Porsche is jumping into the electric car business.
The German sports car company has announced its all-electric Mission E sports car. The concept vehicle, which will be on sale within five years, boasts a 600 horsepower motor, a range of more than 300 miles, and a recharging time of under 15 minutes.
Unveiled at the ongoing Frankfurt Auto Show in Germany, the sleek Mission E is an all-wheel-drive, all-wheel-steering battery-powered street car.
After many years in development, and one year of active prototyping, the concept car moves one step closer to reality, said Wolfgang Hatz, Porsche's global head of research and development.
"We were asked many times, 'Why don't you do a pure battery car?'" Hatz said by telephone from Frankfurst, hours before the unveiling. "We said it would happen when we can really deliver performance, reliability, and driving range. And now the time is right."
Hatz said the concept is "very close" to getting approval to move to the production phase, but declined to identify a likely model year or a price -- except to say it would be competitively priced for its target buyer.
"It will be competitive," Hatz said. "The Porsche is always worth its price."
Analysts were excited by the news, and gave credit to a certain California electric car company for inspiring Porsche to pursue battery electric performance.
"The short answer can be summed up in one word -- Tesla," said Kelley Blue Book analyst Karl Brauer. "Telsa and its CEO, Elon Musk, have demonstrated to all other manufacturers the appeal of a 300-mile-range, high-performance electric car. It's a wealthy and not very huge market, but there is a group of people who will spend more than $100,000 on a car with that kind of performance and that kind of range."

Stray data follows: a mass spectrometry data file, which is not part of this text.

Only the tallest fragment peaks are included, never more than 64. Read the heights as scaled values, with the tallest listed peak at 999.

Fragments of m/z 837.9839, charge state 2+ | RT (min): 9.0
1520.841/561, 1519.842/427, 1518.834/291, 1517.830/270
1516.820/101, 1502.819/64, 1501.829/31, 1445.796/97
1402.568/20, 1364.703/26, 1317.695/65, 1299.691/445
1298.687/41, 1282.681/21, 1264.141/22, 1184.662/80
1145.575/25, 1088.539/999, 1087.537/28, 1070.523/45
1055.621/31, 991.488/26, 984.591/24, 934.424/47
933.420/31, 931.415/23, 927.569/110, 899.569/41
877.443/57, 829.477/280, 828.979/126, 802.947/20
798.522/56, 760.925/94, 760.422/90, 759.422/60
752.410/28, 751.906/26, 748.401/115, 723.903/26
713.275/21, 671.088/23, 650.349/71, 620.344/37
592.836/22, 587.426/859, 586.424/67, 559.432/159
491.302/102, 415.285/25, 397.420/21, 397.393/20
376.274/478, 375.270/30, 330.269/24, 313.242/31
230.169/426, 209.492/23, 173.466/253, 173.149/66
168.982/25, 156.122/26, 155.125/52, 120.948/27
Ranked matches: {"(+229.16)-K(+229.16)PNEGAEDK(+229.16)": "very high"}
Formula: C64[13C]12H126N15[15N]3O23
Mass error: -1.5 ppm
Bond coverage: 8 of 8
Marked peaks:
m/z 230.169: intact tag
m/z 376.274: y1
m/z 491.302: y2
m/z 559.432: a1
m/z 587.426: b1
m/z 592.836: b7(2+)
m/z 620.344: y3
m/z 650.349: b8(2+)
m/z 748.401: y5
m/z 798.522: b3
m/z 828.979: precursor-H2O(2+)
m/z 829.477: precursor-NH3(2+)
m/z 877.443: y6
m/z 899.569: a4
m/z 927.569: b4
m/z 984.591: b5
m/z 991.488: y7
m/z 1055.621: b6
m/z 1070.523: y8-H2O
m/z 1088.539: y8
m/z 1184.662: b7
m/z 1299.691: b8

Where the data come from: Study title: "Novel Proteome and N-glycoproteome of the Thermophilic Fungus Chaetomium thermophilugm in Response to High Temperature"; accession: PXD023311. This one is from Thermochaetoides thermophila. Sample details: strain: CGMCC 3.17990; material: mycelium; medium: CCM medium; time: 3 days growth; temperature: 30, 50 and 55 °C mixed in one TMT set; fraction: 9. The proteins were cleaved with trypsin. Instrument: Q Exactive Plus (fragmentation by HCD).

The proposed performance specifications are impressive, Porsche said. The four-door, four-passenger Mission E vehicle will be capable of zero-to-60 mph in under 3.5 seconds, and will get to 120 miles per hour in under 12 seconds.
Using the auto industry's first 800-volt electrical system, the Mission be will be able to charge to 80% of total battery capacity in 15 minutes -- when, that is, a system of 800-volt charging stations are built.
It will also feature some dramatically futuristic electronics. An eye-tracking system, able to sense what part of the dashboard the driver is looking at, will highlight that part of the dash and expand options within specific gauges without driver input.
Hatz insisted the car is not intended to fight for customers with California-based Tesla Motors, whose Model S all-electric sedan typically sells for about $100,000.
"We don't do a car because Telsa has done a Model S," he said. "We have our own plans. The time was not right before now to bring a pure battery car onto the market. But now the time is right."
And the new vehicle will be, above all things, a Porsche, said Detlev von Platen, CEO of Porsche Cars North America -- a point underscored by the company's simultaneous unveiling of an all-new 911 featuring improved chassis, turbocharging and fuel economy.
"With this car, we are not forgetting our icon, and our center of gravity," Von Platen said. "This car allows us to maintain the credibility of Porsche."